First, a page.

In the same week, Michael Brown, a black youth, was gunned down by a policeman in a St. Louis suburb and almost immediately there were riots in the streets, death threats against the officer involved, and national protests against police brutality. Within days, however, details surrounding the shooting have made the events surrounding the incident anything but clear cut.

Donald Sterling seems to be everyone’s favorite sports mogul to hate. After all, he uttered the dreaded “N-word”—albeit privately—and for that reason, he can no longer own an NBA franchise. The concern other owners expressed over the relative severity of the punishment, and whether they could be similarly dealt with for unspecified transgressions was similarly demonized. The response was instant, and it was harsh.

I wonder who among us, on reflection, can say they have never made a bigoted statement toward any other person or group in private conversation? If we are honest with ourselves, I would say virtually no one has. Not right, perhaps, but reality.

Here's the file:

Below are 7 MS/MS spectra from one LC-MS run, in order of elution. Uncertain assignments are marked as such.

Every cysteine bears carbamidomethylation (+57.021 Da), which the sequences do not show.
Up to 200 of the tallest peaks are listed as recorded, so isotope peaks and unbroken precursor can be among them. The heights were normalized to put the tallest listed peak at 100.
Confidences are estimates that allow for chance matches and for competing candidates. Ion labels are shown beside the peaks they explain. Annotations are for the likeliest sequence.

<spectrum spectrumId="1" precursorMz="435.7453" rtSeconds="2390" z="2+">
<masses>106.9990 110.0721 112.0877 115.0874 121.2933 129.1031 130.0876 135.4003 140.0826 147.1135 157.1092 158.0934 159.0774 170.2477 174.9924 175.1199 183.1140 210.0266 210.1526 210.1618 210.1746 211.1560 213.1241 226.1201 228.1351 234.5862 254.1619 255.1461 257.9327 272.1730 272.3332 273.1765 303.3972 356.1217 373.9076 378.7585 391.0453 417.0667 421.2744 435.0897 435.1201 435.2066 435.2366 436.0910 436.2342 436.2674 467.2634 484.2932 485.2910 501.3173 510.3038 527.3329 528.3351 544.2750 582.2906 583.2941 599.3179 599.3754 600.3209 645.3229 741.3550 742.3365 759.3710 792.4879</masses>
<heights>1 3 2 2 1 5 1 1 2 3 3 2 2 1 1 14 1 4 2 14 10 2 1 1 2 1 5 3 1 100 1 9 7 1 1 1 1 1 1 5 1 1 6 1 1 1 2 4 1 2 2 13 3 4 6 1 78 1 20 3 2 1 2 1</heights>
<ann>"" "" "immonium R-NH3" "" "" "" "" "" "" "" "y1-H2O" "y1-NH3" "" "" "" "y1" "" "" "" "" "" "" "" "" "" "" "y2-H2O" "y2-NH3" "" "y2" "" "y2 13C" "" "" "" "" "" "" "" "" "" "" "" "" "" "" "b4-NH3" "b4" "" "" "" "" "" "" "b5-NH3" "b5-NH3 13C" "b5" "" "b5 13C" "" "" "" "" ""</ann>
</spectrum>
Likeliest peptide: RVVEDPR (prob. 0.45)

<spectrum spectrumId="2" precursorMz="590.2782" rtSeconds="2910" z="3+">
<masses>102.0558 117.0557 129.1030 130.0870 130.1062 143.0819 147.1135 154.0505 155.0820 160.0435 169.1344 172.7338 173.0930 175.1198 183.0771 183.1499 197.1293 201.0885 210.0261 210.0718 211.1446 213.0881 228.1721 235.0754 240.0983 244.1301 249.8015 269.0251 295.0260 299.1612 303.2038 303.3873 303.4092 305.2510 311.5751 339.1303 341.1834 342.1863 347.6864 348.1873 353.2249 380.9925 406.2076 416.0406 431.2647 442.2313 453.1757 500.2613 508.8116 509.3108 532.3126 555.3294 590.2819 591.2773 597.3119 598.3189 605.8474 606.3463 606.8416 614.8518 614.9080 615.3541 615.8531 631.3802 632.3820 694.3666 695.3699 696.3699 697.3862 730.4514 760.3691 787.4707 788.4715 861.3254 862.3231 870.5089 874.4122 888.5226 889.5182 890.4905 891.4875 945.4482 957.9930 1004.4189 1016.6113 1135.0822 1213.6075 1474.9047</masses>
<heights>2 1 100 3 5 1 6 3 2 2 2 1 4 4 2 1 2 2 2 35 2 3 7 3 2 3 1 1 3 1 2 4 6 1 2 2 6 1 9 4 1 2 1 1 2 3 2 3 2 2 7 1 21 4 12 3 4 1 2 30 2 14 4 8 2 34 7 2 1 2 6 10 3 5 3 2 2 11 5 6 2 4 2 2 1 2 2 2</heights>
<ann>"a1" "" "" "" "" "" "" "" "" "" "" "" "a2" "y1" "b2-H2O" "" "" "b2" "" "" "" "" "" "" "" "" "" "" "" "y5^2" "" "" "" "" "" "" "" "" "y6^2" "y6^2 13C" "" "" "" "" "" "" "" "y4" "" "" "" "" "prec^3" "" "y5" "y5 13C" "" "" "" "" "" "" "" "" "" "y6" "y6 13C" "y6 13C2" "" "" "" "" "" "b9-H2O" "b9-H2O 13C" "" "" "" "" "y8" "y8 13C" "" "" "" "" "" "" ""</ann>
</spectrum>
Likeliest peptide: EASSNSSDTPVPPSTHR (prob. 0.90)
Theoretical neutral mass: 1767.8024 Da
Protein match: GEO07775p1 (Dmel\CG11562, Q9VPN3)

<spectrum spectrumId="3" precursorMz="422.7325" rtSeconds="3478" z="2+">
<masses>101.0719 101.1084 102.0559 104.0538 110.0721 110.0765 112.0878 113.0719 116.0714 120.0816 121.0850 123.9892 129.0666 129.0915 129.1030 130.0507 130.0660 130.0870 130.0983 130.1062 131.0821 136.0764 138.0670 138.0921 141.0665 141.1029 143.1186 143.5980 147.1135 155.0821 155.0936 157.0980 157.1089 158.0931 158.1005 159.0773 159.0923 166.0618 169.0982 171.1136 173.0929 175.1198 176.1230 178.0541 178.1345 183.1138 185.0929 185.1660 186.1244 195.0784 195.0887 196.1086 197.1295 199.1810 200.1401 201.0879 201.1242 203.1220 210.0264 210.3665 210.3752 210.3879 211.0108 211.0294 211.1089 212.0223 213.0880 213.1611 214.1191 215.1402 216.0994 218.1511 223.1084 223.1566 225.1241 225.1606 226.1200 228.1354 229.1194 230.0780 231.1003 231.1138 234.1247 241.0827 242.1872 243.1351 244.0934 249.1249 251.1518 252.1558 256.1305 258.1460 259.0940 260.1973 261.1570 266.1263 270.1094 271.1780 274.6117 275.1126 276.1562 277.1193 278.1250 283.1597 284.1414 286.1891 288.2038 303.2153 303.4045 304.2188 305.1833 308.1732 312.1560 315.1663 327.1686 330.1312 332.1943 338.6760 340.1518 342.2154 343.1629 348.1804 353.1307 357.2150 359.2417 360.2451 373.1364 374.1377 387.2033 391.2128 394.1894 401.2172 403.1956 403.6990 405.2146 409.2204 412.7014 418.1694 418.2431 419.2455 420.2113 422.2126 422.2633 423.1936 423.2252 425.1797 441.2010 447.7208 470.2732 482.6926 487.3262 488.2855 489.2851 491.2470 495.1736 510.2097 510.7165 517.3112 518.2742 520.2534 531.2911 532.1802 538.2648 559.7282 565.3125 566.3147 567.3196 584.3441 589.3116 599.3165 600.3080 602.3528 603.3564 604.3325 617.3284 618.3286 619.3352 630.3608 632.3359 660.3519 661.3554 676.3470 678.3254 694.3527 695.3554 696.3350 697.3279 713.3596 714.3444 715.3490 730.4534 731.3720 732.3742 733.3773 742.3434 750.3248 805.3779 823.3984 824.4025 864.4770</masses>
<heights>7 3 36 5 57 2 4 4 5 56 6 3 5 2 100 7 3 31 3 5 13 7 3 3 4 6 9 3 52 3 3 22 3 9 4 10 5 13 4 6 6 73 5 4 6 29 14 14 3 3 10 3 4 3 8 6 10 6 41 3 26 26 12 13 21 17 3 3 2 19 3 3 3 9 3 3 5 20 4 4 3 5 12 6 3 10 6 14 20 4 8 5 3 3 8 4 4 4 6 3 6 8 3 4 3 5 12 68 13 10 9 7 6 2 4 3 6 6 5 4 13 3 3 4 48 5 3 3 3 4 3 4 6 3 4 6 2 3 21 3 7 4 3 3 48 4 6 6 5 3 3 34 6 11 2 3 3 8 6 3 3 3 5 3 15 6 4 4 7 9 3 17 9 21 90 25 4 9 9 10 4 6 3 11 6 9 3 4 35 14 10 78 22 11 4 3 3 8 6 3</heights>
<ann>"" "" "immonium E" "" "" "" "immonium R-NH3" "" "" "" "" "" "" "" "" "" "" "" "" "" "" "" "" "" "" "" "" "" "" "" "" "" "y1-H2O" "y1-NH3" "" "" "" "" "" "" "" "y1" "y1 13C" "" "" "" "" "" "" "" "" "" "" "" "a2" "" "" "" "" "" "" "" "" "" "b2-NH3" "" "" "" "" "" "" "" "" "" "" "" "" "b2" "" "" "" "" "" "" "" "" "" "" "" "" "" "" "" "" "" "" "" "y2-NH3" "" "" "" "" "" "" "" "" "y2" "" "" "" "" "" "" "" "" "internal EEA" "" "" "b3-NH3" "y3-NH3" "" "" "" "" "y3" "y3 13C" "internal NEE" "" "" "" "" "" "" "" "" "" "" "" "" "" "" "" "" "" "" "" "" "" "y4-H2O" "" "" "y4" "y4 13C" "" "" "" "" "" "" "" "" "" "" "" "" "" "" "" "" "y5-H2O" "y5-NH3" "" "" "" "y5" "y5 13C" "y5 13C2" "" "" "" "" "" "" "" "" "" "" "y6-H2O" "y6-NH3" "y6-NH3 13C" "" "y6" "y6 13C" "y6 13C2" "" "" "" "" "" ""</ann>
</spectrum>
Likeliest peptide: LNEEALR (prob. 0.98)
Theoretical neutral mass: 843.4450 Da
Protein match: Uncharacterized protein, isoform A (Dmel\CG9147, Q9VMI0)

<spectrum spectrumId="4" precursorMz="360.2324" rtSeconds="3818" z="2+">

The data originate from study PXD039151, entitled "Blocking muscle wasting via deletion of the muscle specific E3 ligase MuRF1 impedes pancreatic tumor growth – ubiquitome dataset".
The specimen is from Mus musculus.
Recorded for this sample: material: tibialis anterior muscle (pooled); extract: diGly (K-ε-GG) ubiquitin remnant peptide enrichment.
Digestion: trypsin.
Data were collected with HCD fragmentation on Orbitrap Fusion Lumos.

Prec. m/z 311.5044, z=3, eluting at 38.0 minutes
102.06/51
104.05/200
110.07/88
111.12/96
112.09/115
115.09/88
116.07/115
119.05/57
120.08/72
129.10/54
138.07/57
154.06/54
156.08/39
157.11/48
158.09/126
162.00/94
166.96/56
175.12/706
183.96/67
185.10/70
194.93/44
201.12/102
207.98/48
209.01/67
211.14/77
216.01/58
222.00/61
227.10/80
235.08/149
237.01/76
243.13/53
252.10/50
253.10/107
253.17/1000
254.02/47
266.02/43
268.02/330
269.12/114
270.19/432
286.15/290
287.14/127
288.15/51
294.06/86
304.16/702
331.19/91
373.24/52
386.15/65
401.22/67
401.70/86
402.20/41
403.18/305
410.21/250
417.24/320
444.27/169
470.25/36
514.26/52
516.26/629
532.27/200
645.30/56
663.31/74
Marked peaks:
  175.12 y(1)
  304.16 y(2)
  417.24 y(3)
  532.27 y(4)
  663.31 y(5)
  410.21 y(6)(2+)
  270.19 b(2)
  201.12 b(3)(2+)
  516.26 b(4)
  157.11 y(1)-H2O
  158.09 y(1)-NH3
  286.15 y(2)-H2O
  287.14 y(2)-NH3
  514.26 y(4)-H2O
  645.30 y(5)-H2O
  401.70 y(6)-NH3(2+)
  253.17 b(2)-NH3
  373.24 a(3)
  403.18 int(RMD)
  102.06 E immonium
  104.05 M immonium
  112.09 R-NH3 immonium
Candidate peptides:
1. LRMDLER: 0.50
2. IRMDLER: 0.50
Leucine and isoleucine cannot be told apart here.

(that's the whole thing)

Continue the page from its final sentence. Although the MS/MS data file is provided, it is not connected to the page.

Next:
None of this makes these reactions—and countless other, similar circumstances—right or wrong. But thorough review of facts paints a very different picture than what too many of us react to, or remember. Rushing to judgment seldom ensures a dispassionate or righteous outcome.

There has been a lot of talk in the past few years about “teachable moments.” I think the phraseology is wrong. Most parents and school teachers will tell you that it isn’t what you teach that is important or meaningful to the student. It is what they learn. I wish we would learn something from these events.